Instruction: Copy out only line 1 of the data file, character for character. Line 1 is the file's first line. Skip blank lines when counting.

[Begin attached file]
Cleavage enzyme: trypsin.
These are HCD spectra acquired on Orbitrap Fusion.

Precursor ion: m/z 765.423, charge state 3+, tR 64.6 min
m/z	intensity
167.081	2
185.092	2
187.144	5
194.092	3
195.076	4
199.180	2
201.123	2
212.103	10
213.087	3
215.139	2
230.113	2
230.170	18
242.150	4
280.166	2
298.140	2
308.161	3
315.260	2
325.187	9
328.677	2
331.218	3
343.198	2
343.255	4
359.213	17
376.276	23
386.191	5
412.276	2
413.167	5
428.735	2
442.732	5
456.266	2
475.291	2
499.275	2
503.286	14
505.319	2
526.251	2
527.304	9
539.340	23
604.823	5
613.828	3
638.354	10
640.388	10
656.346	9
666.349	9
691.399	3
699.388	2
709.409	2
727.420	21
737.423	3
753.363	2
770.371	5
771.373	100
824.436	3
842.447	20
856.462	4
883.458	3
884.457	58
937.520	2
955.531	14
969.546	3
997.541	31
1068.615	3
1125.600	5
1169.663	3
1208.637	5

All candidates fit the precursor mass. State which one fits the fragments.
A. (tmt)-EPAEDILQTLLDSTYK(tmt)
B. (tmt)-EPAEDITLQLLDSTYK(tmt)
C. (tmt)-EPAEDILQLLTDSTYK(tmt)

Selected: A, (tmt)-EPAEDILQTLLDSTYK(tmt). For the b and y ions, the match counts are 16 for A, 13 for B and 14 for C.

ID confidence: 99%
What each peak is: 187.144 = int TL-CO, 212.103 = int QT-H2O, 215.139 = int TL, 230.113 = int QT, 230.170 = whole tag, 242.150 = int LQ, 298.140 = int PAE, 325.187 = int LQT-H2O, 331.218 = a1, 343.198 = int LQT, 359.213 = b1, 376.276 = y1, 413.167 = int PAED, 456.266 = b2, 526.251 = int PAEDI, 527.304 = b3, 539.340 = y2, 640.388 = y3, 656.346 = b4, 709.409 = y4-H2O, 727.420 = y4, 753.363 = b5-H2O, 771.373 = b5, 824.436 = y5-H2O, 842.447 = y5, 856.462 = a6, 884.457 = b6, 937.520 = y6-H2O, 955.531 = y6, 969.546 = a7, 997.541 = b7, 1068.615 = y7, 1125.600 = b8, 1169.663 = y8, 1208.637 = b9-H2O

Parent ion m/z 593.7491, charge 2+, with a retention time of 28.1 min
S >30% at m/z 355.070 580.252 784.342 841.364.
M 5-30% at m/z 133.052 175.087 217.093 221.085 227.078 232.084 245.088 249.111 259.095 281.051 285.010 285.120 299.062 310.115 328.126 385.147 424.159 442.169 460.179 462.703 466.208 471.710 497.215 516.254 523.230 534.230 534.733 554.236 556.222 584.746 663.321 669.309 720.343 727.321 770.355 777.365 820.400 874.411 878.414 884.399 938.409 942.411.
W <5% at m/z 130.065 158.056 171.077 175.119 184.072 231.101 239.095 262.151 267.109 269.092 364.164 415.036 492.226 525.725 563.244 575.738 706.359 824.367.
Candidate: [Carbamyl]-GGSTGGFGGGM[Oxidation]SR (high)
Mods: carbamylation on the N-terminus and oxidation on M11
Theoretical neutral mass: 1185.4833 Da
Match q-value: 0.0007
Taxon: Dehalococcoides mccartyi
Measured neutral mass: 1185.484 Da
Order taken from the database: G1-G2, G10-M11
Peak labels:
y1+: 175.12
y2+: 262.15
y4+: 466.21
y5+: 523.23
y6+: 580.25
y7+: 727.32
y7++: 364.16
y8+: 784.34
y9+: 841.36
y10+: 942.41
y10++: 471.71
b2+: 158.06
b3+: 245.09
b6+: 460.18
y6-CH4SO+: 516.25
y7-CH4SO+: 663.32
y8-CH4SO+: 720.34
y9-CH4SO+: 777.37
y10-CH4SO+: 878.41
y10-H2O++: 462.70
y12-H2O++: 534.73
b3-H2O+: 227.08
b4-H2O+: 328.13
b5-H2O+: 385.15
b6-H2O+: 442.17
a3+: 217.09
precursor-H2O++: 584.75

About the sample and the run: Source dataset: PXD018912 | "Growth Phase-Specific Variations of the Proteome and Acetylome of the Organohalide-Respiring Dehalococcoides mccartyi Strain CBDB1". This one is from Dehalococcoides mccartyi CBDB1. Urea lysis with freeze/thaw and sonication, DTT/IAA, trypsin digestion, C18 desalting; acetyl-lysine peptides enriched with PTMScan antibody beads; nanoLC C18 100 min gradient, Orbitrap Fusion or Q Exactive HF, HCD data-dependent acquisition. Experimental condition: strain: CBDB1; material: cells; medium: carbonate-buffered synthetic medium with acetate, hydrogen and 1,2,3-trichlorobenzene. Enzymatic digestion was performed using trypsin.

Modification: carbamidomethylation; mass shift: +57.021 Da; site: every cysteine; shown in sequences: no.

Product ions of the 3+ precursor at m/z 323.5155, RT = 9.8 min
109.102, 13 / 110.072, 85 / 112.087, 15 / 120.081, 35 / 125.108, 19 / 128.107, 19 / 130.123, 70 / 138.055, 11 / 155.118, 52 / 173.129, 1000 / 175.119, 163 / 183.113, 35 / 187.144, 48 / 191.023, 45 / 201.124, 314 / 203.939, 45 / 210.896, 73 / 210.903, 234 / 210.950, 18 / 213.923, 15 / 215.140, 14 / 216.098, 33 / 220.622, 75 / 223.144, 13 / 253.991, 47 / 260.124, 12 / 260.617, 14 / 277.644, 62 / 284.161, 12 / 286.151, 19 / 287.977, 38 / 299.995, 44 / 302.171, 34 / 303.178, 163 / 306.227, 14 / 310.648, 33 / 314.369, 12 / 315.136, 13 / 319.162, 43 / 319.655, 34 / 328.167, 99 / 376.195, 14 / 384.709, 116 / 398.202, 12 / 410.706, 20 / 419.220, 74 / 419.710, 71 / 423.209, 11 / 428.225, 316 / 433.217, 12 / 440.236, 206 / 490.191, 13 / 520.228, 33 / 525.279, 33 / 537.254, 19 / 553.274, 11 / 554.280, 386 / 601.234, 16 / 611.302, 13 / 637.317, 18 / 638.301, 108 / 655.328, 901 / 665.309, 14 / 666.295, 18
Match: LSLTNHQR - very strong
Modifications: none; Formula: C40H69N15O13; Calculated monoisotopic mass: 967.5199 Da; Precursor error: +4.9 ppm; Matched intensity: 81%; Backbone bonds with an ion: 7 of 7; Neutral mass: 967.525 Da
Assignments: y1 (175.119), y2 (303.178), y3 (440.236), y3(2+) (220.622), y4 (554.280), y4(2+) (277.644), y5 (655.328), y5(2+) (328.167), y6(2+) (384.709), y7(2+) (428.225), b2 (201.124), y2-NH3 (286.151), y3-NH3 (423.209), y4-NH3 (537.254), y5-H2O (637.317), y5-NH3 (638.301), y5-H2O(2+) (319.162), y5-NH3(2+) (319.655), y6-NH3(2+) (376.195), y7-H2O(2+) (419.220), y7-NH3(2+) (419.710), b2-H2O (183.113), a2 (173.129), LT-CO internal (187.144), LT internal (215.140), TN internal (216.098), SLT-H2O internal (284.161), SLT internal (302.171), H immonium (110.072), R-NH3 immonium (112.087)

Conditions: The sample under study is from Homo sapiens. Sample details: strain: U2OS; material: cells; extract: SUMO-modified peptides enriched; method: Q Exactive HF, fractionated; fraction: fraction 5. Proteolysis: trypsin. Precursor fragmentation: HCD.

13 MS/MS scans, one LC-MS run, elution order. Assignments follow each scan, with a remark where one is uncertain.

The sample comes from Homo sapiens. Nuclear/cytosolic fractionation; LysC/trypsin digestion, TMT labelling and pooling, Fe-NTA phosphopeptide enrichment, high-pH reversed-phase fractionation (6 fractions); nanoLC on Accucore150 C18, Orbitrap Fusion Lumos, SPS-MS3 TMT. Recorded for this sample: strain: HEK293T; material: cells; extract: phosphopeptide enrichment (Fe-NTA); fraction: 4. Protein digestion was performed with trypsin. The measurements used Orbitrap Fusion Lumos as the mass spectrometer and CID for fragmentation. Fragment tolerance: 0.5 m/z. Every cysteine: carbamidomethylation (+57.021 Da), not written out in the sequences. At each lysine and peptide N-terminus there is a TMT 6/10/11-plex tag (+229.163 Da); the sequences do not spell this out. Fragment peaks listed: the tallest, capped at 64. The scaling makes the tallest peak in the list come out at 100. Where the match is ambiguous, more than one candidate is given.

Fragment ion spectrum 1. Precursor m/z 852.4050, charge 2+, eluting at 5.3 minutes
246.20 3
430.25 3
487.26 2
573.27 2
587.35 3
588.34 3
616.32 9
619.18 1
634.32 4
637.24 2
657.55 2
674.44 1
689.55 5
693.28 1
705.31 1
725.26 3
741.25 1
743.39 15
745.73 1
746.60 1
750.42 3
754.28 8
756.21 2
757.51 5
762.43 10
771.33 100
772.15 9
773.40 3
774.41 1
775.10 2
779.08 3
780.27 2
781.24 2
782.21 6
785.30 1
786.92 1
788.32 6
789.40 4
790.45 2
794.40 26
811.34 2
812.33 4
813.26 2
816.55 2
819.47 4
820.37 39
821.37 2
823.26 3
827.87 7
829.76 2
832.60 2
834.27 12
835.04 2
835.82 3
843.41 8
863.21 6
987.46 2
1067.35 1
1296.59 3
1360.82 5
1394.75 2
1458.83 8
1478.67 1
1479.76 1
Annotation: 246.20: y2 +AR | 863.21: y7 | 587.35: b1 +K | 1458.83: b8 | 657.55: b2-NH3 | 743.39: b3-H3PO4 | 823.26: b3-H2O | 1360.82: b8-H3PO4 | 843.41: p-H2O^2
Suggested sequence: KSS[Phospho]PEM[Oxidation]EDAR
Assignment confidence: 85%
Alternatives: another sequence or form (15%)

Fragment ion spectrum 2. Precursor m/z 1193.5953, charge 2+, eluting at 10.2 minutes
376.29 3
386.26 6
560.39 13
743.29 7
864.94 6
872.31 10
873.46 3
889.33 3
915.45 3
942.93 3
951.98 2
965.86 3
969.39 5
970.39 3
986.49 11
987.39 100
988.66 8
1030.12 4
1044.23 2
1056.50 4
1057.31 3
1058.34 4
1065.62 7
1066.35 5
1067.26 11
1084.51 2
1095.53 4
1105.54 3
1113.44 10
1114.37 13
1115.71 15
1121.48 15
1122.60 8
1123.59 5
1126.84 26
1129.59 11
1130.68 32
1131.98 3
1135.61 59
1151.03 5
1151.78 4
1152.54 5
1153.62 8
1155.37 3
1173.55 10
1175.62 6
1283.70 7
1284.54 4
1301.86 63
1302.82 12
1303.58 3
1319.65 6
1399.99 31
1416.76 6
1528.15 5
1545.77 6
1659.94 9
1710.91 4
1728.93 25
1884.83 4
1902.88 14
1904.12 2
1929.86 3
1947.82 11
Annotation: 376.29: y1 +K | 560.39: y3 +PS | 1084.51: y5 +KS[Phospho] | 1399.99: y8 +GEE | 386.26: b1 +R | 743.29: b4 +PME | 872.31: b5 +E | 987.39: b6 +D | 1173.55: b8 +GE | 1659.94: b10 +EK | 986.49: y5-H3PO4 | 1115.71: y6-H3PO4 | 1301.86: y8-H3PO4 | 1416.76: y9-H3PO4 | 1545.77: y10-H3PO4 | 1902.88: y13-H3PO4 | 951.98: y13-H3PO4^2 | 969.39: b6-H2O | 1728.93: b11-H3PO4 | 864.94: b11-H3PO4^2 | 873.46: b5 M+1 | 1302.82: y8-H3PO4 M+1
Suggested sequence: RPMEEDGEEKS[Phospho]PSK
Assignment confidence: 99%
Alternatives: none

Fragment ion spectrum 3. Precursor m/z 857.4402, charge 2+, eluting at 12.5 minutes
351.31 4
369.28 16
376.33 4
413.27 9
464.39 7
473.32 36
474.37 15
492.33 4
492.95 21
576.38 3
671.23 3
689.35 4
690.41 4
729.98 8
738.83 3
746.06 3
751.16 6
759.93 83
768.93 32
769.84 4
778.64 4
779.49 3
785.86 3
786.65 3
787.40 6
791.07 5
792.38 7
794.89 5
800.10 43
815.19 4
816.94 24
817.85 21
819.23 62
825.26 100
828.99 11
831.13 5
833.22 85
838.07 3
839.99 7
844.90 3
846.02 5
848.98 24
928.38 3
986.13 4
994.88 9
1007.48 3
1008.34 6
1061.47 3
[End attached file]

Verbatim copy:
Cleavage enzyme: trypsin.